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Christiana has a learning disability and recently graduated from high school thanks to AFC's assistance securing the support she needed to learn.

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AFC in the News

7.26.2012 | City Limits | The city hopes EarlyLearn will make for higher-quality city-funded daycare. Despite funding shortages and doubts about the way contracts were awarded, some agencies and advocates believe the program has promise... Read Article

7.03.2012 | New York Times | Elementary schools in New York must screen their students for literacy problems in a new way, beginning this month.  The goal is to get students the help they need as soon as possible, but the city's Department of Education also hopes the program will reduce referrals to special education... Read Article

6.21.2012 | World Journal Chinese Press | AFC and New York Lawyers for the Public Interest (NYLPI) filed a complaint  with the Office for Civil Rights of the United States Department of Education against the DOE for its systemic failure to provide translation and interpretation services to tens of thousands of limited English proficient (LEP) parents, in violation of  local, state, and federal civil rights...read article

6.20.2012 | New York Daily News | Parents who don't speak English and have kids with special-education needs have systematically been denied access to translations for key documents and interpreters at required school meetings for at least the past three years, Advocates for Children and New York Lawyers for the Public Interest say.  Read article

6.20.2012 | Gotham Schools | Advocates filed a federal complaint today against the city Department of Education that they said represents years of troubling reports from parents who don’t speak English. Hundreds of those parents have come to the advocacy groups with concerns that the department doesn’t provide sufficient language services for navigating special education. And with extensive special education reforms in progress, the need for language services is more pressing than ever, said Kim Sweet, executive director of Advocates for Children. AFC, which represents low-income students and students with disabilities, joined with New York Lawyers for the Public Interest to file the complaint with the U.S. Office of Civil Rights on behalf of 19 city families. The complaint charges the city with violating federal, state, and city laws by failing to provide translation services for the parents of children with special needs.   Read article

6.20.2012 | NY1 News | Advocates for Children of New York and Lawyers for the Public Interest said the lack of services is hindering tens of thousands of parents from becoming involved with their children's special education programs. Click here to watch coverage.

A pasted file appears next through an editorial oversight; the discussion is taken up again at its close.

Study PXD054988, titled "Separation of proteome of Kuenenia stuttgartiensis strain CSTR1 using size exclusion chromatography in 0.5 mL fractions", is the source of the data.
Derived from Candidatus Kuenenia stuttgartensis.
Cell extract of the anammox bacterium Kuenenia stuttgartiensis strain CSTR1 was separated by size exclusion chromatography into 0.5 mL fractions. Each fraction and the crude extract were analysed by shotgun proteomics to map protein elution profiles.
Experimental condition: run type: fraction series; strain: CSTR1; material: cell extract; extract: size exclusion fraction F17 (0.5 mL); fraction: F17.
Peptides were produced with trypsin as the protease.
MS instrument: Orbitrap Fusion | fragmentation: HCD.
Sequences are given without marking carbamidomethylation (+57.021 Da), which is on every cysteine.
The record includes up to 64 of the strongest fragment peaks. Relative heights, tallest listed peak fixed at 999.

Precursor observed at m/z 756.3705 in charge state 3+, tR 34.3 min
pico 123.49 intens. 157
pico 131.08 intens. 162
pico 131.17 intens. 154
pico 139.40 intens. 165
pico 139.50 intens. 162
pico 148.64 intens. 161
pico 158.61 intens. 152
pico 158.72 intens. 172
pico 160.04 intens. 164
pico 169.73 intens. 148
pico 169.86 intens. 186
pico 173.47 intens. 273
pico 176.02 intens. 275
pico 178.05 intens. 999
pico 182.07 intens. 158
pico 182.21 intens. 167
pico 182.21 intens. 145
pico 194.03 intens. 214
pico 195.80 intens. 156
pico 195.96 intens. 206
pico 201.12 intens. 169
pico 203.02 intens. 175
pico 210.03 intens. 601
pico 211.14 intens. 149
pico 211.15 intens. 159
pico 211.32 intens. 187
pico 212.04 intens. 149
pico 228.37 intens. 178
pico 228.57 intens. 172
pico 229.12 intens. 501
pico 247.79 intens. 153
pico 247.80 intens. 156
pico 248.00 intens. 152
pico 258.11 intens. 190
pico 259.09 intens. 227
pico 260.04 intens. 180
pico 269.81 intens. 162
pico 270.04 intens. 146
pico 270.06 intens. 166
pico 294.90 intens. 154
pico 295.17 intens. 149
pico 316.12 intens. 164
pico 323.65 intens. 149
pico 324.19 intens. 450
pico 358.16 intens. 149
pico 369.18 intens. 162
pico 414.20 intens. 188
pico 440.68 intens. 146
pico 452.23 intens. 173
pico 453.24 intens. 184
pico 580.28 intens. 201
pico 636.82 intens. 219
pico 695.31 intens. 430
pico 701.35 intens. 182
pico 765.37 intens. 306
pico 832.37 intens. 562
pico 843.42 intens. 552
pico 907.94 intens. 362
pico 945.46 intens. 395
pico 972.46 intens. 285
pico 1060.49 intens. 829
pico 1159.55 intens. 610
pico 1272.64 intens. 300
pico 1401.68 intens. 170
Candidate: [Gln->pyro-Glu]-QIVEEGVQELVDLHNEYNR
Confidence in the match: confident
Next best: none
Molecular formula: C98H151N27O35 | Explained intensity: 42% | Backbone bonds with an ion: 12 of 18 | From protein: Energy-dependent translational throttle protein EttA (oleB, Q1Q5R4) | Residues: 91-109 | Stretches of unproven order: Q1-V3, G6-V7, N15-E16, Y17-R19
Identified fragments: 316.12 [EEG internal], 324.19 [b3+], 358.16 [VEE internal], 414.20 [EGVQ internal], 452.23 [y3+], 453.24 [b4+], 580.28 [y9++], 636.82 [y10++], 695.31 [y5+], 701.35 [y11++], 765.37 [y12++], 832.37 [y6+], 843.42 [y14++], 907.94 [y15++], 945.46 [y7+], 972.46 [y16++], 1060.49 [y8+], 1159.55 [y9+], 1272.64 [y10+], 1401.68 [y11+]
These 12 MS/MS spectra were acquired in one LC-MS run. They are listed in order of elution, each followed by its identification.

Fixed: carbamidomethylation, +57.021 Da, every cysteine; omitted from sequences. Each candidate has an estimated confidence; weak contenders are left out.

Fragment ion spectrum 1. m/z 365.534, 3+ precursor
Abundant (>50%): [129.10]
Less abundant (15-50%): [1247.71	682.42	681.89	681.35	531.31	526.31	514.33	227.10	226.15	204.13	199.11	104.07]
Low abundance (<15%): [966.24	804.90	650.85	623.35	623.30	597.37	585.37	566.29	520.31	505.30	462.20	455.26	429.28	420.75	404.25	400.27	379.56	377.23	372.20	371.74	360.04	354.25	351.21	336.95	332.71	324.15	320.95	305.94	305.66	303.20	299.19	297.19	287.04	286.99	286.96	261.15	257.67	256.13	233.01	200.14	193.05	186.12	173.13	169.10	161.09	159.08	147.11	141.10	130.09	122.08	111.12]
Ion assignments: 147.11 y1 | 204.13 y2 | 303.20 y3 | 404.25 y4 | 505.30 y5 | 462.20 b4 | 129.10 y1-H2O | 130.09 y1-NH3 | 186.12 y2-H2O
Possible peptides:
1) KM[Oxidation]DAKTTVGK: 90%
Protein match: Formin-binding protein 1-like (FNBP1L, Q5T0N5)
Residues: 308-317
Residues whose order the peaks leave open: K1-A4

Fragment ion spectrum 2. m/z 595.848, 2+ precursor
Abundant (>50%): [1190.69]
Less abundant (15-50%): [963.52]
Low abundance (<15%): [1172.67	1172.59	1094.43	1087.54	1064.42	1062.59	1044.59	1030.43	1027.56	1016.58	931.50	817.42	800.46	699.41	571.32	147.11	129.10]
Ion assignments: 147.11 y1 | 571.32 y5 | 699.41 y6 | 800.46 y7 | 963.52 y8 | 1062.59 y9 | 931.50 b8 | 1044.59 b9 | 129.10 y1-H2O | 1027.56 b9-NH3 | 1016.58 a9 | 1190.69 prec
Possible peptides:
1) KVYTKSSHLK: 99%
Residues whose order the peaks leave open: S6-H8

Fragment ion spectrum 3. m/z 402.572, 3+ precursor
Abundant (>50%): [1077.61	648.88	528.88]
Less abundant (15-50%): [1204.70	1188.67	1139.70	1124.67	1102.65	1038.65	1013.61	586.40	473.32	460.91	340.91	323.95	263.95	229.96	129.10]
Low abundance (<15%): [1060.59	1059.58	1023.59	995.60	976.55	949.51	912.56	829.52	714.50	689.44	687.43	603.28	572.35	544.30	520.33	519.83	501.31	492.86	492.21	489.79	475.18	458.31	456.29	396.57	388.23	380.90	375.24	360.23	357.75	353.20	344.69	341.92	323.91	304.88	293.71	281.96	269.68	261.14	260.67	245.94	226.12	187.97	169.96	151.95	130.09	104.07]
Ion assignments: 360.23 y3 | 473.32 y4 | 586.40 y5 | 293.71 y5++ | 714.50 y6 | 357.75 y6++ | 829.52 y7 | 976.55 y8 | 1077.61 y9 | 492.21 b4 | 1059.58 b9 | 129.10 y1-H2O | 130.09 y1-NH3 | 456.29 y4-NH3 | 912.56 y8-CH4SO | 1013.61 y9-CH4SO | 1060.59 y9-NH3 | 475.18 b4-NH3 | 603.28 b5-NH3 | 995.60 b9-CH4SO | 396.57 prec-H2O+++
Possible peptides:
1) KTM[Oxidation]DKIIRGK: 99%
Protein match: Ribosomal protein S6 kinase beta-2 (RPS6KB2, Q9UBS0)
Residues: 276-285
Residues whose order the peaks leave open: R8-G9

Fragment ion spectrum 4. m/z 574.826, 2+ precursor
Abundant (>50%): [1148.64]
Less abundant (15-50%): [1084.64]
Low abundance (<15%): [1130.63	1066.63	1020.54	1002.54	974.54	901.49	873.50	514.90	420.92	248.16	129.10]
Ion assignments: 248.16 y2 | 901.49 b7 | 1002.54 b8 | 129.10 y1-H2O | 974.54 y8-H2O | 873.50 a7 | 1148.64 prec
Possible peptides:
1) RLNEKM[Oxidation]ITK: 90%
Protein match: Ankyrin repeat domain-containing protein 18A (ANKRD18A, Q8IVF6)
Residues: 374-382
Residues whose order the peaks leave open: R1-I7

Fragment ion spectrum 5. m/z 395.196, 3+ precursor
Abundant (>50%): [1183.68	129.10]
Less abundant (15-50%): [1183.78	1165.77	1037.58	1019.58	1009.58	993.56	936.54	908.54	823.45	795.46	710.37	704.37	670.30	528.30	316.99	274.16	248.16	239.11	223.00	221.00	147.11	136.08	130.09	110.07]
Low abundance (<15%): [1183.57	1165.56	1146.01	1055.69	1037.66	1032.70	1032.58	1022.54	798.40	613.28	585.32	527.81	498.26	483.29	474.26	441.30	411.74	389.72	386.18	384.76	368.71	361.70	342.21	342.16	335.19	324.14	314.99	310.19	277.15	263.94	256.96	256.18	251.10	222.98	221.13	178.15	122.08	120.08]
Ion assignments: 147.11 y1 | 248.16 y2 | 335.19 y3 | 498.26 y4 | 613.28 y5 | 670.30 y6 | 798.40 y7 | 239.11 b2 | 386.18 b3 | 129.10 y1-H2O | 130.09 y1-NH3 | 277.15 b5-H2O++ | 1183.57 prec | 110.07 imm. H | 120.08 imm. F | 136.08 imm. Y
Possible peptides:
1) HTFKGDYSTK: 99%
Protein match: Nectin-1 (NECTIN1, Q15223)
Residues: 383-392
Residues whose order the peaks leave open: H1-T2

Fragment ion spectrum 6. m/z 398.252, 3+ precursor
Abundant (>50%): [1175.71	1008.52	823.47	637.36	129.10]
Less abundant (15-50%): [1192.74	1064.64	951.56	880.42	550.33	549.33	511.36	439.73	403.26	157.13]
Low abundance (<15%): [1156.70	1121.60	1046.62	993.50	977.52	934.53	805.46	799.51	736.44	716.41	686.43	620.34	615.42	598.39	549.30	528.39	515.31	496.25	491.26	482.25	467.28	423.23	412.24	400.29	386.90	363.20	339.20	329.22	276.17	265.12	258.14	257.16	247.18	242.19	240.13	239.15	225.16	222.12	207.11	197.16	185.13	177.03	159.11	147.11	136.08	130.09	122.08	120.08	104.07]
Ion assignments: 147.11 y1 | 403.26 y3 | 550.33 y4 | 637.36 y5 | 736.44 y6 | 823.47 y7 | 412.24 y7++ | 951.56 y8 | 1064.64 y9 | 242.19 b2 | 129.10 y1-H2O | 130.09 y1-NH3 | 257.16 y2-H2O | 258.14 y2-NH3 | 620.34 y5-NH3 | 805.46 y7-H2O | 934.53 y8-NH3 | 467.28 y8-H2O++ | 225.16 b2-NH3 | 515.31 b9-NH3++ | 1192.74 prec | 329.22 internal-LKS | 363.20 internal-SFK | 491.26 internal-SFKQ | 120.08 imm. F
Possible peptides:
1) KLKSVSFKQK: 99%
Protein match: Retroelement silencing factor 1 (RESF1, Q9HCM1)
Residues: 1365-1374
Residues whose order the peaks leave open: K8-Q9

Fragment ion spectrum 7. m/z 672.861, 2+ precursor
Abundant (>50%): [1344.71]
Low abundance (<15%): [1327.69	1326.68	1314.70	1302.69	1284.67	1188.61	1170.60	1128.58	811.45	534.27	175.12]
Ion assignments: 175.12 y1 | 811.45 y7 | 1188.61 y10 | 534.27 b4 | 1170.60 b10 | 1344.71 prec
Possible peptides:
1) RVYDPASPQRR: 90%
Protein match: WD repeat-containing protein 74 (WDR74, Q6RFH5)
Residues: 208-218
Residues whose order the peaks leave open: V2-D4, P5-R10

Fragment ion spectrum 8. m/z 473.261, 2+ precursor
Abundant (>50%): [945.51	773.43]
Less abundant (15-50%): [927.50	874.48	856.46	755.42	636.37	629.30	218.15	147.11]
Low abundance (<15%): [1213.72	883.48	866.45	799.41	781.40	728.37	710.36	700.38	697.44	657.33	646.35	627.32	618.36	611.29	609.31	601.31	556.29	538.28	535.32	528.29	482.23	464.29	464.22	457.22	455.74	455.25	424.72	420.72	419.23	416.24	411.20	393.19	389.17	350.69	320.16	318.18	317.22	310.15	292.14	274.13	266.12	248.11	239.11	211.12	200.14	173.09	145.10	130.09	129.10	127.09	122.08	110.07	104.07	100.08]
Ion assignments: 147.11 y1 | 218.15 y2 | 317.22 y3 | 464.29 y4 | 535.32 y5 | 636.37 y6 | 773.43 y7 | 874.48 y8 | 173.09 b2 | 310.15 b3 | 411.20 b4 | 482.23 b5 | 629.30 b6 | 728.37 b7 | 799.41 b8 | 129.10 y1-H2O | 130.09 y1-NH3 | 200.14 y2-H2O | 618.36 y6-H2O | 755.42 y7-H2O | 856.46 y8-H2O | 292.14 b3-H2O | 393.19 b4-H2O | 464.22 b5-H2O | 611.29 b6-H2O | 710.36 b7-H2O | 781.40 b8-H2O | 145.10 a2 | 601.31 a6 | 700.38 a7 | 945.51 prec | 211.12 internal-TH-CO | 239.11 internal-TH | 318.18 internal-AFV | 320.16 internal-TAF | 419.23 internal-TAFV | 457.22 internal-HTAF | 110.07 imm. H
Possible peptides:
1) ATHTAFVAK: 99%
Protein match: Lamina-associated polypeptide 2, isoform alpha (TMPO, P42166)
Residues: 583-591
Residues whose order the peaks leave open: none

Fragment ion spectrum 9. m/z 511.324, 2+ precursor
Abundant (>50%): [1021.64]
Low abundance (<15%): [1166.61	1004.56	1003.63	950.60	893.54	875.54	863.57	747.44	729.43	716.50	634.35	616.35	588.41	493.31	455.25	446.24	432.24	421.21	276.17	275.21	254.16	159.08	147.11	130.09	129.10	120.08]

6.20.2012 | New York Times/SchoolBook | Kim Sweet, the executive director of Advocates for Children of New York, said that these parents were eager to participate in their children’s education, but were hampered by their lack of English proficiency, and that the city has not shown the necessary support. “They really can’t participate or speak out,” Ms. Sweet said, “because despite their requests, they’re not able to get materials in their own languages.” Read article

6.19.2012 | Gotham Schools | Students without disabilities also struggle to pass the required exams, and they too would benefit from a more robust rethinking of what it should take to graduate from high school in New York City, said Gisela Alvarez, a project director for Advocates for Children. Read article

6.18.2012 | Gotham Schools | The state’s highest court ruled last week that public school students cannot use New York’s human rights law to seek recognition of discrimination — or get financial compensation when discrimination has taken place. Never before have courts ruled that such a large group of constituents is not protected by the law, said Rebecca Shore, the director of litigation for Advocates for Children, which aims to protect low-income students from discrimination. Read article

6.13.2012 | NY1 | The policy has been tested in a 260-school pilot program since 2010. But council members and advocates say the city is now expanding it to all 1,700 schools before fully studying key factors, like behavior and discipline, of students in the pilot. "The public really needs to know what happened in those 260 schools," said Maggie Moroff of Advocates for Children of NY. Read article